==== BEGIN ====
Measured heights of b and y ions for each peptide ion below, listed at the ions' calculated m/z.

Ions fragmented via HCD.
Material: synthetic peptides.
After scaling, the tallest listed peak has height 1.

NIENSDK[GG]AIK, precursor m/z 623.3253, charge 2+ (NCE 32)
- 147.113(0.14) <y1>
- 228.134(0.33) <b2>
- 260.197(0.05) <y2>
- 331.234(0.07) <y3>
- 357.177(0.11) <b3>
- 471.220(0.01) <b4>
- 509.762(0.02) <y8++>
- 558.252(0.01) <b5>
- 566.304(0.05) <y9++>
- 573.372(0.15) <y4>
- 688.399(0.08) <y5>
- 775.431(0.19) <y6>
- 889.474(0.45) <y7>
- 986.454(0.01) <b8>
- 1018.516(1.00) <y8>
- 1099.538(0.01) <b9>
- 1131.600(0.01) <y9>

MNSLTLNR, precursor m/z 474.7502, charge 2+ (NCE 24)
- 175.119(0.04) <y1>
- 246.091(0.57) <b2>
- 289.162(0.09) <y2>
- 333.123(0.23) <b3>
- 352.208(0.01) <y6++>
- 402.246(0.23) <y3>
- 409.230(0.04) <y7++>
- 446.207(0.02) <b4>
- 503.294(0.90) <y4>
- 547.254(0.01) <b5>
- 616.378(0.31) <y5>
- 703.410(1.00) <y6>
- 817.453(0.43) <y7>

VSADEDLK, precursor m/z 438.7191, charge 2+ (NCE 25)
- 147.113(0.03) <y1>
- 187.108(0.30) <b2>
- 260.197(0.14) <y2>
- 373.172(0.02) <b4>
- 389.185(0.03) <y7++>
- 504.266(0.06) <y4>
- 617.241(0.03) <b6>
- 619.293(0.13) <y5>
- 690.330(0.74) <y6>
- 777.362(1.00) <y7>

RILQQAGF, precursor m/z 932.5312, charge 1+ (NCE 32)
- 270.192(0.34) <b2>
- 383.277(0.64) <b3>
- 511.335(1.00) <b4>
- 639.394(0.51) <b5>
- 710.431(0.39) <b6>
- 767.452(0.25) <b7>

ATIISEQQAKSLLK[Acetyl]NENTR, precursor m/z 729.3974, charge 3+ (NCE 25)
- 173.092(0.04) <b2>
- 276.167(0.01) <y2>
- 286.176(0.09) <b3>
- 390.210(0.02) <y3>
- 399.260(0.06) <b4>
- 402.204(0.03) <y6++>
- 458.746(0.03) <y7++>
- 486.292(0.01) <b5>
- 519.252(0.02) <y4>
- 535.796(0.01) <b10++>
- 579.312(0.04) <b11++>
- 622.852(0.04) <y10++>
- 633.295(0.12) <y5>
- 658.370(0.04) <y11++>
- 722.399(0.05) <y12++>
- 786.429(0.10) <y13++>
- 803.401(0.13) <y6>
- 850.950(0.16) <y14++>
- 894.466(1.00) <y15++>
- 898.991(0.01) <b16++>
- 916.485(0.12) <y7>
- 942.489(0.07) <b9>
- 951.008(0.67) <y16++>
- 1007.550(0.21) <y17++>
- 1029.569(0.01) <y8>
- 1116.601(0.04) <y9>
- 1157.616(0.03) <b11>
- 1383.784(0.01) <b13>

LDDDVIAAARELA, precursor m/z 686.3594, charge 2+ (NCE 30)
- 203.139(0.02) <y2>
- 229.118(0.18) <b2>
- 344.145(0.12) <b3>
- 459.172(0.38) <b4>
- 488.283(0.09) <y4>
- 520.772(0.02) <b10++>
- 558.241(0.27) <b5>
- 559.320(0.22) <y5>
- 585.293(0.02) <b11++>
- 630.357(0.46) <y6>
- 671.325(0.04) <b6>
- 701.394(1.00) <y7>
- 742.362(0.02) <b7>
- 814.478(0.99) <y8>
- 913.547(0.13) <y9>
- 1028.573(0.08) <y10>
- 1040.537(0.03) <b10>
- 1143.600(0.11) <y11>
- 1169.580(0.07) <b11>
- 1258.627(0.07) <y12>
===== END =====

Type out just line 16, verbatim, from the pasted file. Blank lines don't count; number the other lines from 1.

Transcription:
- 688.399(0.08) <y5>